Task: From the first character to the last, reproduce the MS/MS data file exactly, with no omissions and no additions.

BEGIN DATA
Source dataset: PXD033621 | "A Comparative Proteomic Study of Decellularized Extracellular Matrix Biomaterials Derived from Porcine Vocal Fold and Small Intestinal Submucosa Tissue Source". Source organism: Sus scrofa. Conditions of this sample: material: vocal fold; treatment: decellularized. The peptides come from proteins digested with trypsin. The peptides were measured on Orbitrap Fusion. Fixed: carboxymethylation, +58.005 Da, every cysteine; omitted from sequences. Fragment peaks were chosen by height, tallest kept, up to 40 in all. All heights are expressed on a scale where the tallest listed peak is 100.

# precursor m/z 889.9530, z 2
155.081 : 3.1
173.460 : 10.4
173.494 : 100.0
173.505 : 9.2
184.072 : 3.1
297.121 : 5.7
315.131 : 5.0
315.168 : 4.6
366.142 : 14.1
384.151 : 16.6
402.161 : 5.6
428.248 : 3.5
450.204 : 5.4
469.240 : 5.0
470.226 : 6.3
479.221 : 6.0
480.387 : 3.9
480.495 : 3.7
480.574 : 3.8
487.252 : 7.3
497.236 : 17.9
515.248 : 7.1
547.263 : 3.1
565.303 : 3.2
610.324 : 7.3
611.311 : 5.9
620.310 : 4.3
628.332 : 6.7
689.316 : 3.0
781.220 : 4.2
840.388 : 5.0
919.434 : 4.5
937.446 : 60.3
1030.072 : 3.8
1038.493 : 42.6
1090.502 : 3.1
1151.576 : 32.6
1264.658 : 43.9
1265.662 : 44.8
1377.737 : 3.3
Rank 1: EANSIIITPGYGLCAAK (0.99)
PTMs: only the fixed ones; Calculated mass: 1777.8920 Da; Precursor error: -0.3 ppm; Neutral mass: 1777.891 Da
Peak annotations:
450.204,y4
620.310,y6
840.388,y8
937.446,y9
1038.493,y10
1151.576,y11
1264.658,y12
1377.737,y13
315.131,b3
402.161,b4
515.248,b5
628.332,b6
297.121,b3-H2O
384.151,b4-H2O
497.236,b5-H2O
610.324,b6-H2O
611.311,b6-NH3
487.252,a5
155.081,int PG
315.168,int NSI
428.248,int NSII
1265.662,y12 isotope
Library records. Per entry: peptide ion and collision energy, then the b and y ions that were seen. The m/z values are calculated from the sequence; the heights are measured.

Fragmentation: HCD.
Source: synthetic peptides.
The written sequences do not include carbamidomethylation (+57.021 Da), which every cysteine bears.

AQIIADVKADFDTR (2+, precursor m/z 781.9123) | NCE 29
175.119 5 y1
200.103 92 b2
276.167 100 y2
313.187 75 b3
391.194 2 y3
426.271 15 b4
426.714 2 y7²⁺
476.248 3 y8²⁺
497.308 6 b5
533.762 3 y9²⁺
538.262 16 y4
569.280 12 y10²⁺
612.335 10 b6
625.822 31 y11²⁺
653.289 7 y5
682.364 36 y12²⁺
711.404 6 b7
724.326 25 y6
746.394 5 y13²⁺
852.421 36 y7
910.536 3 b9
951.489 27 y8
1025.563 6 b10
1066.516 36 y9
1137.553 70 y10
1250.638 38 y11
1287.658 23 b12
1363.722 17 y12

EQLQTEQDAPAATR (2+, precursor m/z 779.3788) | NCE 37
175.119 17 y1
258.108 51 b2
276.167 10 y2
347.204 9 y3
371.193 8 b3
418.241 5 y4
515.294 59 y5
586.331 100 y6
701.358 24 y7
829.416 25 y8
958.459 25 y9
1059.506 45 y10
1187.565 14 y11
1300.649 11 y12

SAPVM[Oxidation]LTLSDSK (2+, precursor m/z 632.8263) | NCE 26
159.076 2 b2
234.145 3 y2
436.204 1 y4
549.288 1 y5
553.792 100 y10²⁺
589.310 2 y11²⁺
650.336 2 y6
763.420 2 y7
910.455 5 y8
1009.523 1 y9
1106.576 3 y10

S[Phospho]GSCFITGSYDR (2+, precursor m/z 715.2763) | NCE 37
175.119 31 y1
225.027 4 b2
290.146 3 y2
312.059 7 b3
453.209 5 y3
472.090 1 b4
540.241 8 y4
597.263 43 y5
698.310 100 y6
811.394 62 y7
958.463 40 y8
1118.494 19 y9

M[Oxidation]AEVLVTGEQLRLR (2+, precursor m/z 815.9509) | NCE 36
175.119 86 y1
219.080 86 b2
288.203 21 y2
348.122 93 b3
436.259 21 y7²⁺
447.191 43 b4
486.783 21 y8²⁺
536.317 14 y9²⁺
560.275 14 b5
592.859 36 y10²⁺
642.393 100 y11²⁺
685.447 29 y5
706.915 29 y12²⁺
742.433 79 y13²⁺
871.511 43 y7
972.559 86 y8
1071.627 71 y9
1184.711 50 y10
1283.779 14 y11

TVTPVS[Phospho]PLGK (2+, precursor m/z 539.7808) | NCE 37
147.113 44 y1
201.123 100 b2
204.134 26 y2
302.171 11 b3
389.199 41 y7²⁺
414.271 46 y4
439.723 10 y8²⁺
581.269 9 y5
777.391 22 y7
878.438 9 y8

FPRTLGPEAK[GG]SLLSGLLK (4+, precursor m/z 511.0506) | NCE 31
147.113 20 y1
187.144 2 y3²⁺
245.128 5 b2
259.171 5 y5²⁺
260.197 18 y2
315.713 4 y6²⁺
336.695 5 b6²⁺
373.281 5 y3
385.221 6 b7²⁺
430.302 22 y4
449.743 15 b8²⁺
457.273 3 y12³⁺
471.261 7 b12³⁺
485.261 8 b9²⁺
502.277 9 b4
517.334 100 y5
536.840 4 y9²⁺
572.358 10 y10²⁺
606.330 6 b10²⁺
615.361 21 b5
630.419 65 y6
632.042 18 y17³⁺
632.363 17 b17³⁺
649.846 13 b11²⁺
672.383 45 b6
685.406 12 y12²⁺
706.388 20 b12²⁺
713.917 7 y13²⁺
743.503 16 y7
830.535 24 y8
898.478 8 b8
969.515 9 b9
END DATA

Source dataset: PXD033621 | "A Comparative Proteomic Study of Decellularized Extracellular Matrix Biomaterials Derived from Porcine Vocal Fold and Small Intestinal Submucosa Tissue Source". Source organism: Sus scrofa. Conditions of this sample: material: vocal fold; treatment: decellularized. The peptides come from proteins digested with trypsin. The peptides were measured on Orbitrap Fusion. Fixed: carboxymethylation, +58.005 Da, every cysteine; omitted from sequences. Fragment peaks were chosen by height, tallest kept, up to 40 in all. All heights are expressed on a scale where the tallest listed peak is 100.

# precursor m/z 889.9530, z 2
155.081 : 3.1
173.460 : 10.4
173.494 : 100.0
173.505 : 9.2
184.072 : 3.1
297.121 : 5.7
315.131 : 5.0
315.168 : 4.6
366.142 : 14.1
384.151 : 16.6
402.161 : 5.6
428.248 : 3.5
450.204 : 5.4
469.240 : 5.0
470.226 : 6.3
479.221 : 6.0
480.387 : 3.9
480.495 : 3.7
480.574 : 3.8
487.252 : 7.3
497.236 : 17.9
515.248 : 7.1
547.263 : 3.1
565.303 : 3.2
610.324 : 7.3
611.311 : 5.9
620.310 : 4.3
628.332 : 6.7
689.316 : 3.0
781.220 : 4.2
840.388 : 5.0
919.434 : 4.5
937.446 : 60.3
1030.072 : 3.8
1038.493 : 42.6
1090.502 : 3.1
1151.576 : 32.6
1264.658 : 43.9
1265.662 : 44.8
1377.737 : 3.3
Rank 1: EANSIIITPGYGLCAAK (0.99)
PTMs: only the fixed ones; Calculated mass: 1777.8920 Da; Precursor error: -0.3 ppm; Neutral mass: 1777.891 Da
Peak annotations:
450.204,y4
620.310,y6
840.388,y8
937.446,y9
1038.493,y10
1151.576,y11
1264.658,y12
1377.737,y13
315.131,b3
402.161,b4
515.248,b5
628.332,b6
297.121,b3-H2O
384.151,b4-H2O
497.236,b5-H2O
610.324,b6-H2O
611.311,b6-NH3
487.252,a5
155.081,int PG
315.168,int NSI
428.248,int NSII
1265.662,y12 isotope
Library records. Per entry: peptide ion and collision energy, then the b and y ions that were seen. The m/z values are calculated from the sequence; the heights are measured.

Fragmentation: HCD.
Source: synthetic peptides.
The written sequences do not include carbamidomethylation (+57.021 Da), which every cysteine bears.

AQIIADVKADFDTR (2+, precursor m/z 781.9123) | NCE 29
175.119 5 y1
200.103 92 b2
276.167 100 y2
313.187 75 b3
391.194 2 y3
426.271 15 b4
426.714 2 y7²⁺
476.248 3 y8²⁺
497.308 6 b5
533.762 3 y9²⁺
538.262 16 y4
569.280 12 y10²⁺
612.335 10 b6
625.822 31 y11²⁺
653.289 7 y5
682.364 36 y12²⁺
711.404 6 b7
724.326 25 y6
746.394 5 y13²⁺
852.421 36 y7
910.536 3 b9
951.489 27 y8
1025.563 6 b10
1066.516 36 y9
1137.553 70 y10
1250.638 38 y11
1287.658 23 b12
1363.722 17 y12

EQLQTEQDAPAATR (2+, precursor m/z 779.3788) | NCE 37
175.119 17 y1
258.108 51 b2
276.167 10 y2
347.204 9 y3
371.193 8 b3
418.241 5 y4
515.294 59 y5
586.331 100 y6
701.358 24 y7
829.416 25 y8
958.459 25 y9
1059.506 45 y10
1187.565 14 y11
1300.649 11 y12

SAPVM[Oxidation]LTLSDSK (2+, precursor m/z 632.8263) | NCE 26
159.076 2 b2
234.145 3 y2
436.204 1 y4
549.288 1 y5
553.792 100 y10²⁺
589.310 2 y11²⁺
650.336 2 y6
763.420 2 y7
910.455 5 y8
1009.523 1 y9
1106.576 3 y10

S[Phospho]GSCFITGSYDR (2+, precursor m/z 715.2763) | NCE 37
175.119 31 y1
225.027 4 b2
290.146 3 y2
312.059 7 b3
453.209 5 y3
472.090 1 b4
540.241 8 y4
597.263 43 y5
698.310 100 y6
811.394 62 y7
958.463 40 y8
1118.494 19 y9

M[Oxidation]AEVLVTGEQLRLR (2+, precursor m/z 815.9509) | NCE 36
175.119 86 y1
219.080 86 b2
288.203 21 y2
348.122 93 b3
436.259 21 y7²⁺
447.191 43 b4
486.783 21 y8²⁺
536.317 14 y9²⁺
560.275 14 b5
592.859 36 y10²⁺
642.393 100 y11²⁺
685.447 29 y5
706.915 29 y12²⁺
742.433 79 y13²⁺
871.511 43 y7
972.559 86 y8
1071.627 71 y9
1184.711 50 y10
1283.779 14 y11

TVTPVS[Phospho]PLGK (2+, precursor m/z 539.7808) | NCE 37
147.113 44 y1
201.123 100 b2
204.134 26 y2
302.171 11 b3
389.199 41 y7²⁺
414.271 46 y4
439.723 10 y8²⁺
581.269 9 y5
777.391 22 y7
878.438 9 y8

FPRTLGPEAK[GG]SLLSGLLK (4+, precursor m/z 511.0506) | NCE 31
147.113 20 y1
187.144 2 y3²⁺
245.128 5 b2
259.171 5 y5²⁺
260.197 18 y2
315.713 4 y6²⁺
336.695 5 b6²⁺
373.281 5 y3
385.221 6 b7²⁺
430.302 22 y4
449.743 15 b8²⁺
457.273 3 y12³⁺
471.261 7 b12³⁺
485.261 8 b9²⁺
502.277 9 b4
517.334 100 y5
536.840 4 y9²⁺
572.358 10 y10²⁺
606.330 6 b10²⁺
615.361 21 b5
630.419 65 y6
632.042 18 y17³⁺
632.363 17 b17³⁺
649.846 13 b11²⁺
672.383 45 b6
685.406 12 y12²⁺
706.388 20 b12²⁺
713.917 7 y13²⁺
743.503 16 y7
830.535 24 y8
898.478 8 b8
969.515 9 b9